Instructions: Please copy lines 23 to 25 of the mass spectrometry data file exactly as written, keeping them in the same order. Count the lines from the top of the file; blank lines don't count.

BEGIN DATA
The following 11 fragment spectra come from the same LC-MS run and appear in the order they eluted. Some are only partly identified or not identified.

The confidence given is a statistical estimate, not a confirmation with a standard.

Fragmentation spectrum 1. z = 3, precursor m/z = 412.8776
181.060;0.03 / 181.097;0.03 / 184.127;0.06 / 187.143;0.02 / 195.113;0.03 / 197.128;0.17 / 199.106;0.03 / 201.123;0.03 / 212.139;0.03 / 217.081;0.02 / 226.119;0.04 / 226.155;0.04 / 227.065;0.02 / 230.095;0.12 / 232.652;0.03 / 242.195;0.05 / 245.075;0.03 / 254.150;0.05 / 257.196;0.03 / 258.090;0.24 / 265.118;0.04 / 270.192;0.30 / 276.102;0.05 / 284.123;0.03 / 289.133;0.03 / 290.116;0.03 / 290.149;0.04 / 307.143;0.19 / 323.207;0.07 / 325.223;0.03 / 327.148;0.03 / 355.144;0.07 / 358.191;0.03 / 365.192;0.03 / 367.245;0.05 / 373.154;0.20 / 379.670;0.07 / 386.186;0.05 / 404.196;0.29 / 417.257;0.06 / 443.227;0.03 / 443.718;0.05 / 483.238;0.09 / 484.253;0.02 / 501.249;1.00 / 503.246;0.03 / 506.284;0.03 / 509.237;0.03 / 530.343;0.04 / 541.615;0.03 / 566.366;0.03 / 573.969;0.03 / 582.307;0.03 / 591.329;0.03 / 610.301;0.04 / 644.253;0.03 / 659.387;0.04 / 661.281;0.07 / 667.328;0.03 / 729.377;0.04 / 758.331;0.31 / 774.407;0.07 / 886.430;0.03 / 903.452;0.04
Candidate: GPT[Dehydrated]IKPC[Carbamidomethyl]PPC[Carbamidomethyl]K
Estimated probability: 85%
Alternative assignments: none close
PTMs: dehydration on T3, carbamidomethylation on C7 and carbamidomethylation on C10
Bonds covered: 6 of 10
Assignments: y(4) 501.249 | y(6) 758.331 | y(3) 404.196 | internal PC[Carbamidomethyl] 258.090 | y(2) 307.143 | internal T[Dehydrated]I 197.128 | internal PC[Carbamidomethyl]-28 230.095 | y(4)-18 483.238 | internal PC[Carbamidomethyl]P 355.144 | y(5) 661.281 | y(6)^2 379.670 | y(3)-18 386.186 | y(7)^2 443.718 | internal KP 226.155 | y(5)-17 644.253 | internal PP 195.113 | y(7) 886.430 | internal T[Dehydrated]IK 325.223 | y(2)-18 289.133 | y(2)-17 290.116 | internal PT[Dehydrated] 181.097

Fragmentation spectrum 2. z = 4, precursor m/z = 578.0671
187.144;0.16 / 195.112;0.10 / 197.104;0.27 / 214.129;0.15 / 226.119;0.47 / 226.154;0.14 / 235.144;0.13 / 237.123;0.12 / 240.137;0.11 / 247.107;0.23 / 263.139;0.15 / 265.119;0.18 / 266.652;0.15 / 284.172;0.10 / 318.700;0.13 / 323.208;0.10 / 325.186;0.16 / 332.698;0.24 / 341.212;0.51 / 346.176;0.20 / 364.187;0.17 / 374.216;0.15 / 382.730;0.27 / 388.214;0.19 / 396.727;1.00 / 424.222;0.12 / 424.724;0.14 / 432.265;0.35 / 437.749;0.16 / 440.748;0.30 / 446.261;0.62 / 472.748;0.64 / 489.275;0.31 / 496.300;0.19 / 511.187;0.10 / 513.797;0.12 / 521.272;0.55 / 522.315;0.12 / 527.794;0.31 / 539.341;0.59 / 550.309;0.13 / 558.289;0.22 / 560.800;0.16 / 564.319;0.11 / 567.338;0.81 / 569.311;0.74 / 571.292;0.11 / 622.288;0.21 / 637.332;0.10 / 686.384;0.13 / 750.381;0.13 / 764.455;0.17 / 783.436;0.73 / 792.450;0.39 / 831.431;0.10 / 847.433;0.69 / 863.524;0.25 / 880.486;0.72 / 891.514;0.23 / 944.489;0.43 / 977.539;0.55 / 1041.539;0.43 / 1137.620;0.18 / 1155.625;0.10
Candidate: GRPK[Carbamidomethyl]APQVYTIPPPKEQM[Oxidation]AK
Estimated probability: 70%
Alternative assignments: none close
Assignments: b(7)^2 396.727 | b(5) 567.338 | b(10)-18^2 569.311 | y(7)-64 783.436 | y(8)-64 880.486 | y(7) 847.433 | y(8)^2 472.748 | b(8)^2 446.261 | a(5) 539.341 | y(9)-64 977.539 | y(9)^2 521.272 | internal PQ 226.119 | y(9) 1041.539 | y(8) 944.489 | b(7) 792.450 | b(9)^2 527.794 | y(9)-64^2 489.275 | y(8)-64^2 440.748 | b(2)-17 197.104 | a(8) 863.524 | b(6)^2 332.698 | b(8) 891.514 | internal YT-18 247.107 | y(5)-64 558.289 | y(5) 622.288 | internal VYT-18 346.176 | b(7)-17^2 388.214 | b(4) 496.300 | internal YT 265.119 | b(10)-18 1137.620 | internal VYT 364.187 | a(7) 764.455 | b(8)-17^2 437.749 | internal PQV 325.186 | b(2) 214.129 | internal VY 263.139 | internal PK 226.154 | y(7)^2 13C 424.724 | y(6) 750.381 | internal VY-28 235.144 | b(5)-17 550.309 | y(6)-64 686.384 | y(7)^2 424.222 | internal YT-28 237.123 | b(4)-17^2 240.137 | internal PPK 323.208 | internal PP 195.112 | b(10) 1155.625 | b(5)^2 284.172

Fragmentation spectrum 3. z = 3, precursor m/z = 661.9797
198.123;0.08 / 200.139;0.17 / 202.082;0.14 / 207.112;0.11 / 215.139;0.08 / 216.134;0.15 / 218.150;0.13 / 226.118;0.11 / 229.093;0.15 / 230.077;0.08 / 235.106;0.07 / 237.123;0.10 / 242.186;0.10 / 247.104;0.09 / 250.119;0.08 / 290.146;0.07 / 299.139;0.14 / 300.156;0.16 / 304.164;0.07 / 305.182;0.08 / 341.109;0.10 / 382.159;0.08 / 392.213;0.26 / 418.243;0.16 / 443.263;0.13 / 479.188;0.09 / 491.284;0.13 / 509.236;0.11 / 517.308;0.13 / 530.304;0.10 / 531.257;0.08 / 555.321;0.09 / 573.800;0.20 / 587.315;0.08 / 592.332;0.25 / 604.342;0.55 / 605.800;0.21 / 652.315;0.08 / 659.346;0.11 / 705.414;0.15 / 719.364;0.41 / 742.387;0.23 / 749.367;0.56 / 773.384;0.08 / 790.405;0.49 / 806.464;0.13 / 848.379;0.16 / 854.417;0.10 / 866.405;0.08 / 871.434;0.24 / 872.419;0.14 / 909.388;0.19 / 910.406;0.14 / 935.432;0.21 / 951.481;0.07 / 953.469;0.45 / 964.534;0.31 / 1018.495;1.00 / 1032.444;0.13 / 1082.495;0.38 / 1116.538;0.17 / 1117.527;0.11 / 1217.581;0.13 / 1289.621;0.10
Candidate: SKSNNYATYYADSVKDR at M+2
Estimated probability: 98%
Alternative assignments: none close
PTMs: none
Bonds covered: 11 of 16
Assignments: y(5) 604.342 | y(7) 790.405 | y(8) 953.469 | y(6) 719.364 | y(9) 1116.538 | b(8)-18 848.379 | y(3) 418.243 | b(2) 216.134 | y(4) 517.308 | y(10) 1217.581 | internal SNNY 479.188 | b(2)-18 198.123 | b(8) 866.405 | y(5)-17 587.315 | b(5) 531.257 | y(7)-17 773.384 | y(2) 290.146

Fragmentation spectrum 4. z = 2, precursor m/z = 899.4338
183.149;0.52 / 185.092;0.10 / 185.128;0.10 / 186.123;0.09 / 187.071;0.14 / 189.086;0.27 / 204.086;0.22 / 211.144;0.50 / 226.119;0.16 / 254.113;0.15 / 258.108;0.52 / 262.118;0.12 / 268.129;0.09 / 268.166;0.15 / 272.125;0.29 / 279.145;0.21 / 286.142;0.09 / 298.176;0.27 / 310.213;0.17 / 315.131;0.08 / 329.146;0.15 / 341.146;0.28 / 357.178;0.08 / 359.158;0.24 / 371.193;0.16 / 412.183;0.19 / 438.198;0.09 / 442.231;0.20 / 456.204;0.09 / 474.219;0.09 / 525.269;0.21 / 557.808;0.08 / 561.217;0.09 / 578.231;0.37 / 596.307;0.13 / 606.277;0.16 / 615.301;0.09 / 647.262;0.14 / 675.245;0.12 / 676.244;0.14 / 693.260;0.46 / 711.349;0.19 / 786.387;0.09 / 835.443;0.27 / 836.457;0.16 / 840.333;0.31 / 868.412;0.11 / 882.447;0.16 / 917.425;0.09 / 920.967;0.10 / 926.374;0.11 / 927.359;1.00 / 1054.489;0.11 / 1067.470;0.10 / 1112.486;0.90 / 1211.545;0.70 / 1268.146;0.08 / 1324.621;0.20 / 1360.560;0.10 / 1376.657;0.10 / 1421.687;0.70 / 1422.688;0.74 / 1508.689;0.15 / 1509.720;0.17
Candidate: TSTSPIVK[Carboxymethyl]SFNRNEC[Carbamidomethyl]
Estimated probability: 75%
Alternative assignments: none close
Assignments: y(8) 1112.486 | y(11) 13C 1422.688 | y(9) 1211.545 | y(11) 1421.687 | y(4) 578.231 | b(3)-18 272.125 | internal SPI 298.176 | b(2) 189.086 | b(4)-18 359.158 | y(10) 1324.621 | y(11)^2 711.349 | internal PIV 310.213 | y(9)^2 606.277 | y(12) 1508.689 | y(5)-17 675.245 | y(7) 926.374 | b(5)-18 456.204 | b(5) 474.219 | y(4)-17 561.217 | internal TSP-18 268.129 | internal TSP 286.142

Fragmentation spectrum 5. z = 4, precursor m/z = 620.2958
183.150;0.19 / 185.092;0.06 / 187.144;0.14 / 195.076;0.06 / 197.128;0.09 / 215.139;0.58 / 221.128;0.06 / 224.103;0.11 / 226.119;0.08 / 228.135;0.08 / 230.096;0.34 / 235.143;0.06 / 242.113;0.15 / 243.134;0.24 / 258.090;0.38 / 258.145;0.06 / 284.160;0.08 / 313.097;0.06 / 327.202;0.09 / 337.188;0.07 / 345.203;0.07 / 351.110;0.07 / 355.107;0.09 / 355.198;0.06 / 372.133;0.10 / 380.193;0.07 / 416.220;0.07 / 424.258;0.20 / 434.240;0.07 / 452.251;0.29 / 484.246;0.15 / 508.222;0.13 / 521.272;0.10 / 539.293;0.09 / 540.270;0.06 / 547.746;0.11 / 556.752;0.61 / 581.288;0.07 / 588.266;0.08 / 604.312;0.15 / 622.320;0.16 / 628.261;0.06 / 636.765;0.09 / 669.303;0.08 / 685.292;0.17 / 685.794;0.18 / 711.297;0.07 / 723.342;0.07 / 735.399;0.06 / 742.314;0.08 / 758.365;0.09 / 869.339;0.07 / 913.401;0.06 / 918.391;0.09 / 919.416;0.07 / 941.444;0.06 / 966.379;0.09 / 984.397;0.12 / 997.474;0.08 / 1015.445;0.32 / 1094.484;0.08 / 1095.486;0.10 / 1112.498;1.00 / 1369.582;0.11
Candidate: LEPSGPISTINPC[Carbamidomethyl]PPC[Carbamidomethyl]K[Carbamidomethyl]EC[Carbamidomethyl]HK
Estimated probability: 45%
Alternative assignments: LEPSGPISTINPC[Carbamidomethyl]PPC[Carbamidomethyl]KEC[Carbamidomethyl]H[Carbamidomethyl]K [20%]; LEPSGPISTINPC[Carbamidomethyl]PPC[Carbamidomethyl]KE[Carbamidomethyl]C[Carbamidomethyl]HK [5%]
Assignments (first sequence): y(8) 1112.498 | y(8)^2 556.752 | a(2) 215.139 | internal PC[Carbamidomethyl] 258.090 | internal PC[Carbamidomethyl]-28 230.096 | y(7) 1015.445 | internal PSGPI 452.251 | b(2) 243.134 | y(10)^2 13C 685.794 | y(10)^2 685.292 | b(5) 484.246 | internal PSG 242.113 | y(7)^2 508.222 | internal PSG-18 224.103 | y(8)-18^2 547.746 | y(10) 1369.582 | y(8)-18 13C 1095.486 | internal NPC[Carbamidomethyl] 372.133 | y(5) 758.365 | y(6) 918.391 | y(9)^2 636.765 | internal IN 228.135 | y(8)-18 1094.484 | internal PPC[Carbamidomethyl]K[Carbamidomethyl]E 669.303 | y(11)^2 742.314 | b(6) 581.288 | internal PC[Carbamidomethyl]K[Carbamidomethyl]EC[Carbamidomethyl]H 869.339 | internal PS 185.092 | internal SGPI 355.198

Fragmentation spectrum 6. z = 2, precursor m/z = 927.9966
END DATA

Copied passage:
Bonds covered: 11 of 16
Assignments: y(5) 604.342 | y(7) 790.405 | y(8) 953.469 | y(6) 719.364 | y(9) 1116.538 | b(8)-18 848.379 | y(3) 418.243 | b(2) 216.134 | y(4) 517.308 | y(10) 1217.581 | internal SNNY 479.188 | b(2)-18 198.123 | b(8) 866.405 | y(5)-17 587.315 | b(5) 531.257 | y(7)-17 773.384 | y(2) 290.146

Fragmentation spectrum 4. z = 2, precursor m/z = 899.4338